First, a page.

Please note: We are unable to verify much of this list, as we found it copied from a since-deleted web page and we have no source for the information.A very international piece of weaponry, it was closely modeled after John Browning 's Pocket Hammerless design produced by Coltand was produced by over 50 Spanish companies, but primarily by the Spanish Gabilondo y Urresti firm the official "Gabilondo Ruby".

It was decommissioned inmore than a decade after World War II was brought to an end, and was subsequently replaced.

Injust before the start of the First World War, Gabilondo started manufacture of a sturdy self-loading pistol based on the Browning Model and chambered for the 7.

spanish ruby pistol serial numbers

Unusual for the time, the magazine capacity was nine shots instead of the usual six or seven. The pistol was intended for export to the Americas, and despite the small calibre it was designed with military and police sales in mind. Other Spanish manufacturers had copied the Browning since around The Ruby, apart from the extended magazine appears to be a direct copy of a pistol called the "Victoria" made by Esperanza and Unceta.

This pistol used features patented by Pedro Careaga inand by the Esperanza and Unceta company in These patents may have covered the frame-mounted safety instead of a grip safetyand an internal striker instead of a hammer. In Gabilondo sent examples of the pistols to the French government, who were hard-pressed for all sorts of small-arms, even in this early stage of the war. By August the target had been raised to 30, and later still an incredible 50, a month.

Despite its size, the company could barely cope with the initial contract and arranged for four partners to manufacture the Ruby for them:. The contract stipulated that each company would produce a minimum of 5, pistols per month. Gabilondo would produce 10, guns, carry out overall quality control and arrange delivery to the French authorities in Bayonne. As the number of pistols required increased the company agreed to purchase any pistols in excess of the agreed number at the same contracted price.

As demand increased Gabilondo recruited another three partners to help manufacture the Ruby. Estimates of Gabilondo Ruby production are betweenandpistols in total.

While most Gabilondo contract pistols were of good quality, others were less well made. As the French became more desperate, the procurement process spiralled out of control. Eventually Gabilondo contracted with another three companies and at least 45 other companies contracted with the French directly to produce Ruby-type pistols in a variety of calibres, barrel lengths and magazine capacities.

This was to prevent the possibly fatal consequence at the front line of either not being able to insert a new magazine, or having a loaded magazine detach from the gun in action. Many Ruby-type pistols were plagued by poor finish and incorrectly hardened steel parts which, after a short period of use, could become so badly worn that a very dangerous situation known as a "runaway gun" could result.

Another danger characteristic to poorly manufactured Ruby pistols were faulty safety mechanisms - due to improper fitting or the use of inappropriate materials for critical safety components. AboutRuby-types were accepted by the French from all sources and byaboutwere still serviceable and in French army stores.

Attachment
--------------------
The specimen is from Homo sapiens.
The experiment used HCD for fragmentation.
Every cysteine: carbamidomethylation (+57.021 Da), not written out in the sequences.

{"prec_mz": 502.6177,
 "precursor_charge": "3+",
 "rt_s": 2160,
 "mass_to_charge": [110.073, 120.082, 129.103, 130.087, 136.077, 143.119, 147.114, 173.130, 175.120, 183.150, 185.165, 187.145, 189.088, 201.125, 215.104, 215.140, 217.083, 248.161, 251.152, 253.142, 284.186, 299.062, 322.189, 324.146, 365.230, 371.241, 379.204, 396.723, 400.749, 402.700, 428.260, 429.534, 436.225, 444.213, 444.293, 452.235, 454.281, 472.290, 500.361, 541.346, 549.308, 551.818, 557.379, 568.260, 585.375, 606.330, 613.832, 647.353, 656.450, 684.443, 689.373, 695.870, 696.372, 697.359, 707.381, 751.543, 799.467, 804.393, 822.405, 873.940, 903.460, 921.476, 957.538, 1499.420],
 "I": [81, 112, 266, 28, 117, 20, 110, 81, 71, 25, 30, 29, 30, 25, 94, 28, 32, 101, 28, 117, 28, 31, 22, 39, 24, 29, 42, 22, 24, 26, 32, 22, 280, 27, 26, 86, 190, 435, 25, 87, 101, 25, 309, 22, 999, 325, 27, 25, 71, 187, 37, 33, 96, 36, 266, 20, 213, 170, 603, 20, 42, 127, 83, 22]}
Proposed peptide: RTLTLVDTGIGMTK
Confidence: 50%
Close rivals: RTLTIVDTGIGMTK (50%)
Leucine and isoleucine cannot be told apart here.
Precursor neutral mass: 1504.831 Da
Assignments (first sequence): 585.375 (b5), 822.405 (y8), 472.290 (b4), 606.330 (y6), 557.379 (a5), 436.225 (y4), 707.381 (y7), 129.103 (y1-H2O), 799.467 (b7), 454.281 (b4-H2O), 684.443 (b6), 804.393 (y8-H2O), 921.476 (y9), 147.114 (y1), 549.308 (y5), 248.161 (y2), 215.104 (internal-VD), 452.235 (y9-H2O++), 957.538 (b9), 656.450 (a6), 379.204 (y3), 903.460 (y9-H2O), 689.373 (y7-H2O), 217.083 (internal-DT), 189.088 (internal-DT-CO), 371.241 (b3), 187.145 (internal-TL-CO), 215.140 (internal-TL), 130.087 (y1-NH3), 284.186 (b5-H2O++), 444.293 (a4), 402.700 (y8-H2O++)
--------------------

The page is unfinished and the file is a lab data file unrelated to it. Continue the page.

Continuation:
Many other allied nations, and some of the new nations created after the War such as Finland and Yugoslavia also used Ruby-type pistols. Gabilondo ceased production in and switched to more advanced models, but other firms continued to produce the Ruby-type until the Great Depression wiped out many arms producers. The Ruby-type pistol is very intuitive to operate, even for novices. The slide stop doubles as a safety and field stripping is remarkably simple.Remember Me?

Results 1 to 11 of Thread: Who made it? Thread Tools Show Printable Version. Who made it? On the left side of the slide it says very faintly, looks like someone polished off too much material "Automatic Pistol Cal 6.

My phone won't take a proper picture of it, and it's faint at best to begin with. The only other identifying feature I can find is the cartouche on the stocks. Anyone here have any idea who made it? Also, I have brass, Dies, and primers, but no projectiles While we're at it, who's got a few to spare? Try Astra. They've had several models Cub, Could have been anyone in Spain with a file. Lots of small makers in the old days.

If it was easy, anybody could do it. Not a 'Baby Browning clone' This type of small handgun made by many companys in Spain. The Ruby pistols were 7. This is a Spanish copy of the Browning There is a sticky at the top of the page that may be of help.

But, There were literally scores of manufacturers of these guns. Those grips are distinctive, but at this late date, it may be difficult. Most of these manufacturers were put out of business after the Triumph of Franco during the decades of his dictatorship. Last edited by rintinglen; at PM. The Baby Browning is striker-fired I would bet money that gun has a internal hammer. Thanks to everyone who chimed in, unfortunately it's more difficult to appraise without a definite answer as to who made it.

I'll take any more information I can get. Look on the frame for reminants of a circle or oval with a couple letters in it Many Spanish makers used such a marking If it has something like this can maybe identify a manufacturer The name, "DUAN" should appear on the slide just after 6.